48 Lib. viii. de fest. 9, 9.
49 Such a serpent is described, Virgil, Georg. iii. v. 425-440.

50 Herodotus, says, he had seen them, and went to the city of Butus for that purpose, 1. j. c. 75, 76. He in another place gives a particular description of them, l. iii. c. 107–110; and Pausanius says that a physician brought into Ionia a scorpion, which had wings like those of the grasshopper. Herodotus, Hist. “ Euterpe," $ 75, says, “ There is a place in Arabia, near the city Butos, which I visited for the purpose of obtaining information concerning the winged serpents. I saw here a prodigious quantity of serpents, bones and ribs, placed on heaps of different heights. The place itself is a strait betwixt two mountains; it opens upon a wide plain, which communicates with Egypt. They affirm, that in the commencement of every spring, these winged serpents fly from Arabia towards Egypt, but that the Ibis here meets and destroys them. The Arabians say, that in acknowledgment of this service, the Egyptians hold the Ibis in great revesence, which is not contradicted by that people."

51 Strabo, Geogr. I. svi. p. 759. Herodot. I. iii. c. 109. Diodor, I. iii. p. 128.

or near the parts where the Israelites journeyed, which might be called fiery from their colour; and both Diodorus and he were of opinion, that the bites of these were ipcurable; of which sort, probably, were those which assaulted the Israelites.

Professor Paxton 52 remarks, that the original term Điya MEOPHEPH does not always signify flying with wings; it often expresses vibration, swinging backwards and forwards, a tremulous motion, a fluttering; which is the motion of the darting serpent. He also observes that the phrase will bear another interpretation which, perhaps, approaches still nearer the truth. The verb by OUPH sometimes means to sparkle, to emit coruscations of light. In this sense, the noun mpyN THEEPHA frequently occurs in the Sacred Volume. Thus in Job, xi. 17, Zophar says " the coruscation, dyn, shall be as the morning." The word may therefore refer to the ruddy colour of the serpent, and express the sparkling of the blazing sunbeam upon its scales, which are extremely brilliant.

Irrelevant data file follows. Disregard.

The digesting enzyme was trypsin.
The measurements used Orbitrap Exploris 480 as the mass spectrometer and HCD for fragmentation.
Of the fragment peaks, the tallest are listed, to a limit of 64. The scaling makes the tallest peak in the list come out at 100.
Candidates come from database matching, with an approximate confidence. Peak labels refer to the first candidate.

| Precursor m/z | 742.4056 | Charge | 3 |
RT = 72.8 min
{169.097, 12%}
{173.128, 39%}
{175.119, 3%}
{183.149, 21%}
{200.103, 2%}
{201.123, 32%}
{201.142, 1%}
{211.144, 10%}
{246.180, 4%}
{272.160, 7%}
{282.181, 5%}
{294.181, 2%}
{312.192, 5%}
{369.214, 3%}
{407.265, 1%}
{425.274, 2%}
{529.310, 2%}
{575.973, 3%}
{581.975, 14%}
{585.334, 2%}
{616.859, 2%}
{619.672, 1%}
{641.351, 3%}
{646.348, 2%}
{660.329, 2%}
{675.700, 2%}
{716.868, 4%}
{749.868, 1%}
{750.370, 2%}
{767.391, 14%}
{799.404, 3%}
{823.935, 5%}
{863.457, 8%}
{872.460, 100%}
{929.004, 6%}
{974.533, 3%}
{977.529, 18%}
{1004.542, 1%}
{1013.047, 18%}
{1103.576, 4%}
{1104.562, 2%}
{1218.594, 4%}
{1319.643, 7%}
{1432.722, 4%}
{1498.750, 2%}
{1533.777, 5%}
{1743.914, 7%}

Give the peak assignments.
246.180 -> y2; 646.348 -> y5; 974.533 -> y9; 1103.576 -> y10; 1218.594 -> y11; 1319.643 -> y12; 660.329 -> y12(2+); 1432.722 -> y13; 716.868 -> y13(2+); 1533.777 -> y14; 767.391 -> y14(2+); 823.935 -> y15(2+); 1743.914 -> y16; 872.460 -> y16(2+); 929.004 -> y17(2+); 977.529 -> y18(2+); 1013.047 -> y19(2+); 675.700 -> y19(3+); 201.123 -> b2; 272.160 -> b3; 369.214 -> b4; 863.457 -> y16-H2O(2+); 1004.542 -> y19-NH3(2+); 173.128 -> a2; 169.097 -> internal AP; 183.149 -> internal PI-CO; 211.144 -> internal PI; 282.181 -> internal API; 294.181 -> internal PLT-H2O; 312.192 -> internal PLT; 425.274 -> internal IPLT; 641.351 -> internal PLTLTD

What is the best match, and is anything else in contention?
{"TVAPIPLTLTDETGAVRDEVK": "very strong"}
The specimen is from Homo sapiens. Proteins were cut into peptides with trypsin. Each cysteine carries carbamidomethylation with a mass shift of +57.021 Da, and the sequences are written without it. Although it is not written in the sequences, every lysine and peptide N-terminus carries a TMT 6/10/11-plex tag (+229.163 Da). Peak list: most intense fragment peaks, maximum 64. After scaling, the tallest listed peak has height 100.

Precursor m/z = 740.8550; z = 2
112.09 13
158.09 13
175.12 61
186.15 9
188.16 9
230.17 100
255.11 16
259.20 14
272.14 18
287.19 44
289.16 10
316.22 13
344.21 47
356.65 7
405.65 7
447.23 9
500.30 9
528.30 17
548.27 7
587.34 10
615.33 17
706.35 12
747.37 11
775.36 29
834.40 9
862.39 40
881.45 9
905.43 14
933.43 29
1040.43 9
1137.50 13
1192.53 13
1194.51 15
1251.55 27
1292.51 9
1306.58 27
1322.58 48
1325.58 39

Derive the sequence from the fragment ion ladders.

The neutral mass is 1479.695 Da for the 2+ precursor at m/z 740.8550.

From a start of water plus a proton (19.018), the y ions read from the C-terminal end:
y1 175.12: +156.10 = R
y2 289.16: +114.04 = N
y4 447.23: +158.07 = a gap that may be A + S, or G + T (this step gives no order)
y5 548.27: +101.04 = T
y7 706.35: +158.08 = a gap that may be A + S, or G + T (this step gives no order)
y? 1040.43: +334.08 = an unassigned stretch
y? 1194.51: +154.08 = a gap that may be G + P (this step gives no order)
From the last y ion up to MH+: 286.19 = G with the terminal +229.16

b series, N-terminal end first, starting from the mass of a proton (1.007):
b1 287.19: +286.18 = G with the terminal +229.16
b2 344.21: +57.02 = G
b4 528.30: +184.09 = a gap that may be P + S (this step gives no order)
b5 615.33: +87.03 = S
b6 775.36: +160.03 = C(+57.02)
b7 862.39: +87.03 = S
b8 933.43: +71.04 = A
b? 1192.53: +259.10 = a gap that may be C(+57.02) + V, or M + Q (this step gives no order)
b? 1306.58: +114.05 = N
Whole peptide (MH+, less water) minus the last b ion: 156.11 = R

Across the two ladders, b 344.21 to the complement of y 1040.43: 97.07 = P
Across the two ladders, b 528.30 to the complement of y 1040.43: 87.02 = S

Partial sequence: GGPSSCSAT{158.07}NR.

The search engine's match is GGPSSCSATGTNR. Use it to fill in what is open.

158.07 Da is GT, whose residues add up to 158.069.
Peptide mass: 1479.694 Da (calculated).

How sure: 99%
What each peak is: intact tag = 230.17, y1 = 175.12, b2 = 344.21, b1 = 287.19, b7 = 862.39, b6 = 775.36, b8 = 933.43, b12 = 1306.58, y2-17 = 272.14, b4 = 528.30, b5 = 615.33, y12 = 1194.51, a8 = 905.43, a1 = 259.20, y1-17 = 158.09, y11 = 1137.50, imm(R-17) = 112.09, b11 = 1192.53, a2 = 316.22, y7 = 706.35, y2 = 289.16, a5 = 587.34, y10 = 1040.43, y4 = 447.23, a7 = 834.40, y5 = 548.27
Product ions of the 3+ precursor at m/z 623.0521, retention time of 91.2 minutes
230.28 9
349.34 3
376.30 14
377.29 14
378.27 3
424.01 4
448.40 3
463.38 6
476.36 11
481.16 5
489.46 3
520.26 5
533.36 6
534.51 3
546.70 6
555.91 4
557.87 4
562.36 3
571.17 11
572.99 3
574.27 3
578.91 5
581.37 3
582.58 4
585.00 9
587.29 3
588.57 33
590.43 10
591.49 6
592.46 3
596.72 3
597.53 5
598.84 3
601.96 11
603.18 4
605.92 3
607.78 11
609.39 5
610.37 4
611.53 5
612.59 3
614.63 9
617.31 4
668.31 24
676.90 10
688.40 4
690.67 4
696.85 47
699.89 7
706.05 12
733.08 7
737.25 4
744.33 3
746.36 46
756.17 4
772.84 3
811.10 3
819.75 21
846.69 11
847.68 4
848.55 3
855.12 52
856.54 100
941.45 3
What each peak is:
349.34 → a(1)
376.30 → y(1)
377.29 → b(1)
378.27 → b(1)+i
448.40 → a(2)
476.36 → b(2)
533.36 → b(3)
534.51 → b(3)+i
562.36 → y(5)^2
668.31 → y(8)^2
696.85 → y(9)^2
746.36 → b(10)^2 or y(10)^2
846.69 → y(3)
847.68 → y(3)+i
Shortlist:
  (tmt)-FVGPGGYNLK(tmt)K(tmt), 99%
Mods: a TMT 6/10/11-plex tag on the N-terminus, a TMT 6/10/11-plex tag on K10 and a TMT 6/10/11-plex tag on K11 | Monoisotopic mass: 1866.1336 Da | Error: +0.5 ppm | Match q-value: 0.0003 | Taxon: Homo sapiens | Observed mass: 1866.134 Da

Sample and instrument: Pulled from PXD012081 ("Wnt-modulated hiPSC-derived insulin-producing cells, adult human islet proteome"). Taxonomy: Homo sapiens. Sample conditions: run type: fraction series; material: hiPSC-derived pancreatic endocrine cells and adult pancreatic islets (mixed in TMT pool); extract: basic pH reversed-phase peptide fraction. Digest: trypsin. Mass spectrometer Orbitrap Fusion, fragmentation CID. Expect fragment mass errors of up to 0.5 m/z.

I have a little enlarged upon this serpent called saraph, because it was of such that the Israelites were so grievously bitten in the wilderness 53. An imitation of one of these, formed of brass, was by Moses erected on a pole, that those who should be bitten by the saraphim might look up to it and be healed. The serpent thus raised up for the security and the salvation of the people, Christ informs us was a representation of his crucifixion, and an allusion to its restorative design. John, iii. 14.

The author of the Book of Wisdom (ch. xvi. 5) gives a most beautiful turn to the means of deliverance appointed by God, namely, looking up to the brazen serpent that the offending Israelites might be healed of the wounds made by these fiery serpents : for when the horrible fierceness of beasts came upon these (thy people), and they perished with the stings of crooked serpents, thy wrath endured not for ever : but they were troubled for a small season, that they might be admonished, having a sign of salvation to put them in remembrance of the commaodment of thy law. For he that turned towards it was not saved by the thing that they saw; but by thee, that art the Saviour of all. And in this, thou madest thine enemies confess that it is thou that deliverest from all evil; for them, the bitings of grasshoppers and flies, killed, neither was there found any reinedy for their life, for they were worthy to be punished by such: but thy sons, not the very teeth of venomous dragons overcame; for thy mercy was ever by them, and healed them. For they were stung that they should remember thy words, and were

52 Illustrations, V. i. p. 358.

53 Numb. xxi. 9; Ísai. vi. 2; xiv. 29; xxx. 6. See further on the subject of flying serpents, Bochart, de an. sacr. p. ii. 1. 3, c. 13. Cicero, de nat. deor. I. i. Mela, l. iii. c. 9. Lucan, l. 6, and 9. Solinus, c. 32. Am. Marcel. c. 22. Ælian, J. ii. c. 38. Josephus, Antiq. I. ii. c. 10.

quickly saved, that not falling into deep forgetfulness, they might be continually mindful of thy goodness.